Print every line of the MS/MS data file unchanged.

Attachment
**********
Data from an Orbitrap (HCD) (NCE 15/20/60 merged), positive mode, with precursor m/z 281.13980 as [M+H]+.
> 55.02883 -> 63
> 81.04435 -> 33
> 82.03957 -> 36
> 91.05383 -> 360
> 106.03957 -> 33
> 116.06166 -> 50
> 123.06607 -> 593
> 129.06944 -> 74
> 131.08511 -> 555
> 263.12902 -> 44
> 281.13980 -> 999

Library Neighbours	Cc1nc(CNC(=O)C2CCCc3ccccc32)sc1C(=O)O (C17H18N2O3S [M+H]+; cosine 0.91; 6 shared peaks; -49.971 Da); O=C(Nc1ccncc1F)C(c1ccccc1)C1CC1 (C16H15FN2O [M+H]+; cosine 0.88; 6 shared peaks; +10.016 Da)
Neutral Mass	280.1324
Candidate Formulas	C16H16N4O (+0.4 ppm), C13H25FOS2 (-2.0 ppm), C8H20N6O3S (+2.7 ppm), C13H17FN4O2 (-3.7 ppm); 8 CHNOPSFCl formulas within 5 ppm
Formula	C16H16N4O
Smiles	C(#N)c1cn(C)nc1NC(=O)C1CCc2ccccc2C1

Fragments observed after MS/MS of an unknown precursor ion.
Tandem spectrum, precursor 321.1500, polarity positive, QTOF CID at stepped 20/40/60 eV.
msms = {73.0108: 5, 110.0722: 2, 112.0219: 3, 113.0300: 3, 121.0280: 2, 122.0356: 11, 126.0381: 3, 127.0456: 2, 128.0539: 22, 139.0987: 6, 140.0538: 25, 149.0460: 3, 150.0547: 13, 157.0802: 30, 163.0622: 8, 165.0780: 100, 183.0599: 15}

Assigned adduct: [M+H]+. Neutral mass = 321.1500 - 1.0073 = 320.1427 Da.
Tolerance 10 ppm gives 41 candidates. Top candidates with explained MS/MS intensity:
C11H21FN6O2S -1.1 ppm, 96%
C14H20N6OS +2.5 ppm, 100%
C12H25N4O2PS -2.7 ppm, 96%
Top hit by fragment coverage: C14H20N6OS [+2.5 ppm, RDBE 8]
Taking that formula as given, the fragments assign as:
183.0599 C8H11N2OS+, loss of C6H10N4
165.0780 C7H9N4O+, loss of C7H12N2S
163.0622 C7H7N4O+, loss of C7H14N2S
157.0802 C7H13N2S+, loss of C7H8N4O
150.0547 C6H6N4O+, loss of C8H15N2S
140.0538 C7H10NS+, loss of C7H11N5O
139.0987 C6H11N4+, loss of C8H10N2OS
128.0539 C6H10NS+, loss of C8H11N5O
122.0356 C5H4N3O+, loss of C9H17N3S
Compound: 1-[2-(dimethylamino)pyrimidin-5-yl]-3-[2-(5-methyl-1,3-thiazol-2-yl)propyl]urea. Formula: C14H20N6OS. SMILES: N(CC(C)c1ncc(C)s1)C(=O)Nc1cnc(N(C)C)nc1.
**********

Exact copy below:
Data from an Orbitrap (HCD) (NCE 15/20/60 merged), positive mode, with precursor m/z 281.13980 as [M+H]+.
> 55.02883 -> 63
> 81.04435 -> 33
> 82.03957 -> 36
> 91.05383 -> 360
> 106.03957 -> 33
> 116.06166 -> 50
> 123.06607 -> 593
> 129.06944 -> 74
> 131.08511 -> 555
> 263.12902 -> 44
> 281.13980 -> 999

Library Neighbours	Cc1nc(CNC(=O)C2CCCc3ccccc32)sc1C(=O)O (C17H18N2O3S [M+H]+; cosine 0.91; 6 shared peaks; -49.971 Da); O=C(Nc1ccncc1F)C(c1ccccc1)C1CC1 (C16H15FN2O [M+H]+; cosine 0.88; 6 shared peaks; +10.016 Da)
Neutral Mass	280.1324
Candidate Formulas	C16H16N4O (+0.4 ppm), C13H25FOS2 (-2.0 ppm), C8H20N6O3S (+2.7 ppm), C13H17FN4O2 (-3.7 ppm); 8 CHNOPSFCl formulas within 5 ppm
Formula	C16H16N4O
Smiles	C(#N)c1cn(C)nc1NC(=O)C1CCc2ccccc2C1

Fragments observed after MS/MS of an unknown precursor ion.
Tandem spectrum, precursor 321.1500, polarity positive, QTOF CID at stepped 20/40/60 eV.
msms = {73.0108: 5, 110.0722: 2, 112.0219: 3, 113.0300: 3, 121.0280: 2, 122.0356: 11, 126.0381: 3, 127.0456: 2, 128.0539: 22, 139.0987: 6, 140.0538: 25, 149.0460: 3, 150.0547: 13, 157.0802: 30, 163.0622: 8, 165.0780: 100, 183.0599: 15}

Assigned adduct: [M+H]+. Neutral mass = 321.1500 - 1.0073 = 320.1427 Da.
Tolerance 10 ppm gives 41 candidates. Top candidates with explained MS/MS intensity:
C11H21FN6O2S -1.1 ppm, 96%
C14H20N6OS +2.5 ppm, 100%
C12H25N4O2PS -2.7 ppm, 96%
Top hit by fragment coverage: C14H20N6OS [+2.5 ppm, RDBE 8]
Taking that formula as given, the fragments assign as:
183.0599 C8H11N2OS+, loss of C6H10N4
165.0780 C7H9N4O+, loss of C7H12N2S
163.0622 C7H7N4O+, loss of C7H14N2S
157.0802 C7H13N2S+, loss of C7H8N4O
150.0547 C6H6N4O+, loss of C8H15N2S
140.0538 C7H10NS+, loss of C7H11N5O
139.0987 C6H11N4+, loss of C8H10N2OS
128.0539 C6H10NS+, loss of C8H11N5O
122.0356 C5H4N3O+, loss of C9H17N3S
Compound: 1-[2-(dimethylamino)pyrimidin-5-yl]-3-[2-(5-methyl-1,3-thiazol-2-yl)propyl]urea. Formula: C14H20N6OS. SMILES: N(CC(C)c1ncc(C)s1)C(=O)Nc1cnc(N(C)C)nc1.